The desecration last year of prehistoric artwork at the Red Rock Canyon National Conservation Area sparked outrage and focused attention on the spread of graffiti throughout the Las Vegas Valley.
This week, the 17-year-old youth charged with defacing the Red Rock area received his punishment behind closed doors in federal court, ending a case that rallied the community to help remove the spray-painted graffiti.
U.S. District Judge Kent Dawson on Wednesday sentenced the unidentified youth to nine months behind bars, which he already has served. The judge also placed him on nine months of supervised release and ordered him to pay $23,775 in restitution to the U.S. Bureau of Land Management.
The defaced rock art panels on Aztec sandstone slabs and walls contain pictographs, painted symbols, the BLM estimates are 1,000 years old. One slab has a petroglyph, stone etching, that might be older.
BLM spokeswoman Kirsten Cannon said Thursday it cost roughly $24,000 to restore the ancient artwork. All of the money came from private donations.
John Hiatt, president of the Red Rock Audubon Society, which has closely followed the case, said he was pleased to hear about the sentencing.
"It's good that he's getting punished, so other people will see that they can't just damage archaeological resources with impunity," Hiatt said.
"The legal system is starting to recognize that these resources are irreplaceable and, without real protection, we will lose them forever."
In a news release, Natalie Collins, a spokeswoman for the Nevada U.S. attorney's office, said the youth pleaded guilty to two federal charges: unlawful defacement of archaeological resources and wilfully injuring or committing depredation against property of the United States.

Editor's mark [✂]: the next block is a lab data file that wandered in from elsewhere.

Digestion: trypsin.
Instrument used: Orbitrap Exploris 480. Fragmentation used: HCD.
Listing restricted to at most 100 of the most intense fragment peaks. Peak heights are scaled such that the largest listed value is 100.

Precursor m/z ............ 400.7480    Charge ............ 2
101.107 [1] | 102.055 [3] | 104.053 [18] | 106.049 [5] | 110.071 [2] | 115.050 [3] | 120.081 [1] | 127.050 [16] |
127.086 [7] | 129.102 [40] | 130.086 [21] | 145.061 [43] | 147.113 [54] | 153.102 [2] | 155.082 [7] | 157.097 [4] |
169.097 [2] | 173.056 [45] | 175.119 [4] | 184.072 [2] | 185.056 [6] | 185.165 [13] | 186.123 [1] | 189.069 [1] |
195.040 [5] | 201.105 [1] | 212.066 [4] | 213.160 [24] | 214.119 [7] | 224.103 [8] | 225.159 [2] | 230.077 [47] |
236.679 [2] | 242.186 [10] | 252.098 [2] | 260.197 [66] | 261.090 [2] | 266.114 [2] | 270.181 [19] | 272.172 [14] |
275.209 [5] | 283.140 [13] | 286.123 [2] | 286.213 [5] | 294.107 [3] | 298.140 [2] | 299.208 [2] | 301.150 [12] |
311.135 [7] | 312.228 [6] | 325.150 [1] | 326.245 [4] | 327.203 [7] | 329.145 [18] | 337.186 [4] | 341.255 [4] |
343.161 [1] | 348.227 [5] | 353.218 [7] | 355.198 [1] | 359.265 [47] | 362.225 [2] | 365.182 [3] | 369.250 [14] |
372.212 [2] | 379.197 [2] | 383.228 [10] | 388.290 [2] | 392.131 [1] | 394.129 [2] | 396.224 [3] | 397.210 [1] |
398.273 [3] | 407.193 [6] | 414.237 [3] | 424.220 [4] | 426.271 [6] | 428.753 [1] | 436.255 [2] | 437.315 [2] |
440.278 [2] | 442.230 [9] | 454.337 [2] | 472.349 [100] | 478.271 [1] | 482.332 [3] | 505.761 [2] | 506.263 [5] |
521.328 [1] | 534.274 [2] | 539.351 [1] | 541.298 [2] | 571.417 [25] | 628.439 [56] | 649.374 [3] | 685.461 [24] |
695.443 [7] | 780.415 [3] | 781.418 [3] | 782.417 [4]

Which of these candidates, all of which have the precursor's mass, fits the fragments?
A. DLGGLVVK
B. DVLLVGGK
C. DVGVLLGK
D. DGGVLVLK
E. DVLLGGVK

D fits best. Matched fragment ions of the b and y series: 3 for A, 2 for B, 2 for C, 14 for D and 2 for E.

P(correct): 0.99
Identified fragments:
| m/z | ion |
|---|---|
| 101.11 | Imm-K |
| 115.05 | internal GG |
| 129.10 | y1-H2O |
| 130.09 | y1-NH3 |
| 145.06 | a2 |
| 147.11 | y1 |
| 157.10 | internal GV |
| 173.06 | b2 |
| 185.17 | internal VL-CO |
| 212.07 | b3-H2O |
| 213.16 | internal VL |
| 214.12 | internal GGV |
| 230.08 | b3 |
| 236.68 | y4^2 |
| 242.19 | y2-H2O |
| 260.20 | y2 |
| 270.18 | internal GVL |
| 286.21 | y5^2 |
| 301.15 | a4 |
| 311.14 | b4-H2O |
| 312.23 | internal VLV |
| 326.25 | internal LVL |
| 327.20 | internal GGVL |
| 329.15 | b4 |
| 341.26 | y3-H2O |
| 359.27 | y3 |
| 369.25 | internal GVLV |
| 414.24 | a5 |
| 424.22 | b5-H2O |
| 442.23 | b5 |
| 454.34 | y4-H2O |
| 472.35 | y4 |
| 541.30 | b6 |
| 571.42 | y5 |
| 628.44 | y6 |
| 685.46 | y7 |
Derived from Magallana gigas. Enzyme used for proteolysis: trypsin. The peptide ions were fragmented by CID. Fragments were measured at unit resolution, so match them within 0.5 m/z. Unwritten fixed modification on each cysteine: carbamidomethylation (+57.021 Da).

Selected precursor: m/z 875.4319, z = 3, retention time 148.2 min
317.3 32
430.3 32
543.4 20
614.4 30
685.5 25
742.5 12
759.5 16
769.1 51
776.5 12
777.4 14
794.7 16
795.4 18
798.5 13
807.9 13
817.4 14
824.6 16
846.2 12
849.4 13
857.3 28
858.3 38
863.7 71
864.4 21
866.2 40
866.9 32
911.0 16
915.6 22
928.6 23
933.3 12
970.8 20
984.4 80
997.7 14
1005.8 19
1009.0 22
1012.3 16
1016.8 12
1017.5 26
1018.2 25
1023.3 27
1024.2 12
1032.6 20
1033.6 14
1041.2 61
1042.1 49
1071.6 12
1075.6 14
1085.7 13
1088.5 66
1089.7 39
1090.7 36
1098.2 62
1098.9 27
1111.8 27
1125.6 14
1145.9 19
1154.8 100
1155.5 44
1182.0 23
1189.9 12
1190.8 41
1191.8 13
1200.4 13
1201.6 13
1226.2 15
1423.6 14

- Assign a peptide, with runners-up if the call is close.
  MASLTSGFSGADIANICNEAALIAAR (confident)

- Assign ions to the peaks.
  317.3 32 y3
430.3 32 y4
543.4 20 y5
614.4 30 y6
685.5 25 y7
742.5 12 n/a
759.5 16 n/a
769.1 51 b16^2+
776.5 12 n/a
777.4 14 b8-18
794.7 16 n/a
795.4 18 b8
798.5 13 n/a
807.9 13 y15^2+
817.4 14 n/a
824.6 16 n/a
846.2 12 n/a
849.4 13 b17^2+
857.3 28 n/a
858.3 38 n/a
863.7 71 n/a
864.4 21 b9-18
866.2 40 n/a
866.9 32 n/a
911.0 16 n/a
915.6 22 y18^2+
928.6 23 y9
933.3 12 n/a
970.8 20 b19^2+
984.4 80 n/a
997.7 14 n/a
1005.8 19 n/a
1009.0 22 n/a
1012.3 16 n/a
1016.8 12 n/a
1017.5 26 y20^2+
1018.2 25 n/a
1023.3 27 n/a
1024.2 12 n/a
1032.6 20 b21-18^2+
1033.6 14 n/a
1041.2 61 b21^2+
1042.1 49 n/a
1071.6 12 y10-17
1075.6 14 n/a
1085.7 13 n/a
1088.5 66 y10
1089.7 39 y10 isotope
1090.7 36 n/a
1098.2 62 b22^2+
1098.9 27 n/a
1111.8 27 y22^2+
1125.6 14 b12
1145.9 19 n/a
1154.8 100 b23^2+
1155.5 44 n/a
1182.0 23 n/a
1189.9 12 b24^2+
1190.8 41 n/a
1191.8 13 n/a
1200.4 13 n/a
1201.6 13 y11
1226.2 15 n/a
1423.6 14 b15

The youth, whose identity has been withheld because he is under 18, committed the acts on July 24 and July 25 of last year.
"Public lands are for everyone's use," Cannon said. "It's disheartening when this happens."
Cannon said the publicity surrounding the crime helped the BLM create more awareness about graffiti in the 198,000-acre Red Rock area, most of which occurs in restrooms and on signs and trash cans.
"We've had more volunteers come out to remove graffiti," she said.
Initially, there was a spike in onlookers at the vandalized site, but that waned as the cleanup efforts began this spring, Cannon said.
Authorities think the defendant is a member of the NHC tagging crew, vandals who paint graffiti together around Southern Nevada.
NHC has several meanings, including Nasty Habits Crew.
The Red Rock graffiti was discovered by hikers in mid-November. It included the street names "PWE," "RODO" and "64C."
Las Vegas police arrested the youth in December, and he was later charged with the federal crimes.
Dawson on Wednesday imposed several special conditions on the youth during his nine-month supervised release, including barring him from entering any national parks, forests or recreational areas.
He also must undergo substance abuse treatment, participate in a life skills program and earn a general equivalency diploma. He cannot possess any firearms or explosives.
Contact Jeff German at firstname.lastname@example.org or 702-380-8135.